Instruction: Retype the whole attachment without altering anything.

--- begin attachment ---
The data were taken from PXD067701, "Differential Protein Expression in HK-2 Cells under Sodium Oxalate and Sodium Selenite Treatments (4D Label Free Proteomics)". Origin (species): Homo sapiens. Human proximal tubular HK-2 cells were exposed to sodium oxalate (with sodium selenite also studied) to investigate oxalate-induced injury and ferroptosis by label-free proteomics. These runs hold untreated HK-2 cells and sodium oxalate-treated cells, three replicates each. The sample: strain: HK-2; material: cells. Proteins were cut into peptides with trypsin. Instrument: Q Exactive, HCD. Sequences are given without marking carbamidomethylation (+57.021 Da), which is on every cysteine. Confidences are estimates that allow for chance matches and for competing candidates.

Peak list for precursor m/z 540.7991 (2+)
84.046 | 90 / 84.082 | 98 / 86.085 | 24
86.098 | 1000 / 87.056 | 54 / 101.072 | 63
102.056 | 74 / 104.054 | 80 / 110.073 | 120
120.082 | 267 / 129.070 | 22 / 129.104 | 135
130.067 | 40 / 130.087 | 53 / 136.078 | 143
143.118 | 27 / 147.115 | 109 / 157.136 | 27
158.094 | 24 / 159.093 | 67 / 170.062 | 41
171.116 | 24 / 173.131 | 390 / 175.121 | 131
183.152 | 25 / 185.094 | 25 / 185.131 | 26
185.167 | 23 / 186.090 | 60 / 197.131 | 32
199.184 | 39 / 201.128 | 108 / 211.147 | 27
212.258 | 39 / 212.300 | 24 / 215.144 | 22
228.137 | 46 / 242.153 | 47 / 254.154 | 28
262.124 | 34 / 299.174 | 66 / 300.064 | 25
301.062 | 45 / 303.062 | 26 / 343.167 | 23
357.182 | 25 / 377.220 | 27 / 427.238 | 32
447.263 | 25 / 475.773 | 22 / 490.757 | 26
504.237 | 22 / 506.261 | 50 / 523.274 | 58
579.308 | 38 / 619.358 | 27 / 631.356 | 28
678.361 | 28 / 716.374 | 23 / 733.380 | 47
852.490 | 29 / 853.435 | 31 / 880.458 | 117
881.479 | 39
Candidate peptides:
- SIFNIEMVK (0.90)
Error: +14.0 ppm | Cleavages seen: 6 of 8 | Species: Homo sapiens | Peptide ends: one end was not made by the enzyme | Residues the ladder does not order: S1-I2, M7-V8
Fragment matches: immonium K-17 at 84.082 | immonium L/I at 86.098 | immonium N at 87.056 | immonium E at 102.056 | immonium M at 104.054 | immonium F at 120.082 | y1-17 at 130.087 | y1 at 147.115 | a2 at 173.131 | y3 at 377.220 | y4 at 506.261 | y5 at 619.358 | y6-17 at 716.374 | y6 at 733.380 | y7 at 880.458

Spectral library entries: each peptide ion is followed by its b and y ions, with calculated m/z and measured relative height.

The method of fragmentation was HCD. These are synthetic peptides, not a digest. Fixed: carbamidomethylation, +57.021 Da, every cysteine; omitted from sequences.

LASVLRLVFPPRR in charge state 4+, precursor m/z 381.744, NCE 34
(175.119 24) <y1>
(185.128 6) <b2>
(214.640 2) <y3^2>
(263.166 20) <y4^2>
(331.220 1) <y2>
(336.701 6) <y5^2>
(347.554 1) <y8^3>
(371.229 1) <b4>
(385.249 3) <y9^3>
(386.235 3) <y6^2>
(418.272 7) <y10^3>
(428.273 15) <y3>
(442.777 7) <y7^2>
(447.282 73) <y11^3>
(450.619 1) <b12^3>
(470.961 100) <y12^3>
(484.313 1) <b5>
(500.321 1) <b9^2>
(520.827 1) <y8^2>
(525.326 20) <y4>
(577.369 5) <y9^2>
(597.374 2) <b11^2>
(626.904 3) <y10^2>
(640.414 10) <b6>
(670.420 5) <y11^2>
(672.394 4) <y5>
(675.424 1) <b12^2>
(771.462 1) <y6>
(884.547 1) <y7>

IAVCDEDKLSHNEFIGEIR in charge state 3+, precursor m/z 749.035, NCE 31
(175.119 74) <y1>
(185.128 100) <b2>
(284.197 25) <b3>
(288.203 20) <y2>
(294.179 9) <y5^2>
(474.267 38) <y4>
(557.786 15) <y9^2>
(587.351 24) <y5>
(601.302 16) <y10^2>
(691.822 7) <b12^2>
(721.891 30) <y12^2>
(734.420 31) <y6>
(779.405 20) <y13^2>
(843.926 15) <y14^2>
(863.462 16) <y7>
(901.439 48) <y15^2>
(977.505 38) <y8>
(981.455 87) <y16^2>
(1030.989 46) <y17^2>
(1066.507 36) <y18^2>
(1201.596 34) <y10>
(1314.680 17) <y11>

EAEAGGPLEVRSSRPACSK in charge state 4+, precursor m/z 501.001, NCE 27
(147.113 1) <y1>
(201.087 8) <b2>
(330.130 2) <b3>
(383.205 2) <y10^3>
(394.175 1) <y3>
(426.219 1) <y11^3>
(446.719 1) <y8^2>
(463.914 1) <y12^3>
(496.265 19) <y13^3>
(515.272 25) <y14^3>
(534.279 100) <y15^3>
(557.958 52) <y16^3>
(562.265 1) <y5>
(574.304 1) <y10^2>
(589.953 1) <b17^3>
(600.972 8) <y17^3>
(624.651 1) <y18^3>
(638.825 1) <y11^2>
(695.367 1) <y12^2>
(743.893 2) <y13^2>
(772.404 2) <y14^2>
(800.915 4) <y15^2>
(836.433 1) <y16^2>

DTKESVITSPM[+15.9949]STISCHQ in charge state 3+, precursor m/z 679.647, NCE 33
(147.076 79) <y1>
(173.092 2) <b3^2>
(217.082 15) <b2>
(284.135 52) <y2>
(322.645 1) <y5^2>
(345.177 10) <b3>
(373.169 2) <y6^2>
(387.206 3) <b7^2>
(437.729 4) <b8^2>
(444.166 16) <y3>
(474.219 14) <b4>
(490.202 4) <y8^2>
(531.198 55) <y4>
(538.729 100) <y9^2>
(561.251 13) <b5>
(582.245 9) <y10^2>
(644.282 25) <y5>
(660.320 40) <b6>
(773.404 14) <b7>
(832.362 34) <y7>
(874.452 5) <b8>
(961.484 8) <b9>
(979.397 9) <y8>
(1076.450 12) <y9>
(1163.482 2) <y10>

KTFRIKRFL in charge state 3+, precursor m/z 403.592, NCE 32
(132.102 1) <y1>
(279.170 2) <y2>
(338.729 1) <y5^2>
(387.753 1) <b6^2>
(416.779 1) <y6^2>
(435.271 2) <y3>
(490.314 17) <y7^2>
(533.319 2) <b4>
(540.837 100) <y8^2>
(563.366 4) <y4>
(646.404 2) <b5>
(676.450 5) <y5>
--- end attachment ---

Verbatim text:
The data were taken from PXD067701, "Differential Protein Expression in HK-2 Cells under Sodium Oxalate and Sodium Selenite Treatments (4D Label Free Proteomics)". Origin (species): Homo sapiens. Human proximal tubular HK-2 cells were exposed to sodium oxalate (with sodium selenite also studied) to investigate oxalate-induced injury and ferroptosis by label-free proteomics. These runs hold untreated HK-2 cells and sodium oxalate-treated cells, three replicates each. The sample: strain: HK-2; material: cells. Proteins were cut into peptides with trypsin. Instrument: Q Exactive, HCD. Sequences are given without marking carbamidomethylation (+57.021 Da), which is on every cysteine. Confidences are estimates that allow for chance matches and for competing candidates.

Peak list for precursor m/z 540.7991 (2+)
84.046 | 90 / 84.082 | 98 / 86.085 | 24
86.098 | 1000 / 87.056 | 54 / 101.072 | 63
102.056 | 74 / 104.054 | 80 / 110.073 | 120
120.082 | 267 / 129.070 | 22 / 129.104 | 135
130.067 | 40 / 130.087 | 53 / 136.078 | 143
143.118 | 27 / 147.115 | 109 / 157.136 | 27
158.094 | 24 / 159.093 | 67 / 170.062 | 41
171.116 | 24 / 173.131 | 390 / 175.121 | 131
183.152 | 25 / 185.094 | 25 / 185.131 | 26
185.167 | 23 / 186.090 | 60 / 197.131 | 32
199.184 | 39 / 201.128 | 108 / 211.147 | 27
212.258 | 39 / 212.300 | 24 / 215.144 | 22
228.137 | 46 / 242.153 | 47 / 254.154 | 28
262.124 | 34 / 299.174 | 66 / 300.064 | 25
301.062 | 45 / 303.062 | 26 / 343.167 | 23
357.182 | 25 / 377.220 | 27 / 427.238 | 32
447.263 | 25 / 475.773 | 22 / 490.757 | 26
504.237 | 22 / 506.261 | 50 / 523.274 | 58
579.308 | 38 / 619.358 | 27 / 631.356 | 28
678.361 | 28 / 716.374 | 23 / 733.380 | 47
852.490 | 29 / 853.435 | 31 / 880.458 | 117
881.479 | 39
Candidate peptides:
- SIFNIEMVK (0.90)
Error: +14.0 ppm | Cleavages seen: 6 of 8 | Species: Homo sapiens | Peptide ends: one end was not made by the enzyme | Residues the ladder does not order: S1-I2, M7-V8
Fragment matches: immonium K-17 at 84.082 | immonium L/I at 86.098 | immonium N at 87.056 | immonium E at 102.056 | immonium M at 104.054 | immonium F at 120.082 | y1-17 at 130.087 | y1 at 147.115 | a2 at 173.131 | y3 at 377.220 | y4 at 506.261 | y5 at 619.358 | y6-17 at 716.374 | y6 at 733.380 | y7 at 880.458

Spectral library entries: each peptide ion is followed by its b and y ions, with calculated m/z and measured relative height.

The method of fragmentation was HCD. These are synthetic peptides, not a digest. Fixed: carbamidomethylation, +57.021 Da, every cysteine; omitted from sequences.

LASVLRLVFPPRR in charge state 4+, precursor m/z 381.744, NCE 34
(175.119 24) <y1>
(185.128 6) <b2>
(214.640 2) <y3^2>
(263.166 20) <y4^2>
(331.220 1) <y2>
(336.701 6) <y5^2>
(347.554 1) <y8^3>
(371.229 1) <b4>
(385.249 3) <y9^3>
(386.235 3) <y6^2>
(418.272 7) <y10^3>
(428.273 15) <y3>
(442.777 7) <y7^2>
(447.282 73) <y11^3>
(450.619 1) <b12^3>
(470.961 100) <y12^3>
(484.313 1) <b5>
(500.321 1) <b9^2>
(520.827 1) <y8^2>
(525.326 20) <y4>
(577.369 5) <y9^2>
(597.374 2) <b11^2>
(626.904 3) <y10^2>
(640.414 10) <b6>
(670.420 5) <y11^2>
(672.394 4) <y5>
(675.424 1) <b12^2>
(771.462 1) <y6>
(884.547 1) <y7>

IAVCDEDKLSHNEFIGEIR in charge state 3+, precursor m/z 749.035, NCE 31
(175.119 74) <y1>
(185.128 100) <b2>
(284.197 25) <b3>
(288.203 20) <y2>
(294.179 9) <y5^2>
(474.267 38) <y4>
(557.786 15) <y9^2>
(587.351 24) <y5>
(601.302 16) <y10^2>
(691.822 7) <b12^2>
(721.891 30) <y12^2>
(734.420 31) <y6>
(779.405 20) <y13^2>
(843.926 15) <y14^2>
(863.462 16) <y7>
(901.439 48) <y15^2>
(977.505 38) <y8>
(981.455 87) <y16^2>
(1030.989 46) <y17^2>
(1066.507 36) <y18^2>
(1201.596 34) <y10>
(1314.680 17) <y11>

EAEAGGPLEVRSSRPACSK in charge state 4+, precursor m/z 501.001, NCE 27
(147.113 1) <y1>
(201.087 8) <b2>
(330.130 2) <b3>
(383.205 2) <y10^3>
(394.175 1) <y3>
(426.219 1) <y11^3>
(446.719 1) <y8^2>
(463.914 1) <y12^3>
(496.265 19) <y13^3>
(515.272 25) <y14^3>
(534.279 100) <y15^3>
(557.958 52) <y16^3>
(562.265 1) <y5>
(574.304 1) <y10^2>
(589.953 1) <b17^3>
(600.972 8) <y17^3>
(624.651 1) <y18^3>
(638.825 1) <y11^2>
(695.367 1) <y12^2>
(743.893 2) <y13^2>
(772.404 2) <y14^2>
(800.915 4) <y15^2>
(836.433 1) <y16^2>

DTKESVITSPM[+15.9949]STISCHQ in charge state 3+, precursor m/z 679.647, NCE 33
(147.076 79) <y1>
(173.092 2) <b3^2>
(217.082 15) <b2>
(284.135 52) <y2>
(322.645 1) <y5^2>
(345.177 10) <b3>
(373.169 2) <y6^2>
(387.206 3) <b7^2>
(437.729 4) <b8^2>
(444.166 16) <y3>
(474.219 14) <b4>
(490.202 4) <y8^2>
(531.198 55) <y4>
(538.729 100) <y9^2>
(561.251 13) <b5>
(582.245 9) <y10^2>
(644.282 25) <y5>
(660.320 40) <b6>
(773.404 14) <b7>
(832.362 34) <y7>
(874.452 5) <b8>
(961.484 8) <b9>
(979.397 9) <y8>
(1076.450 12) <y9>
(1163.482 2) <y10>

KTFRIKRFL in charge state 3+, precursor m/z 403.592, NCE 32
(132.102 1) <y1>
(279.170 2) <y2>
(338.729 1) <y5^2>
(387.753 1) <b6^2>
(416.779 1) <y6^2>
(435.271 2) <y3>
(490.314 17) <y7^2>
(533.319 2) <b4>
(540.837 100) <y8^2>
(563.366 4) <y4>
(646.404 2) <b5>
(676.450 5) <y5>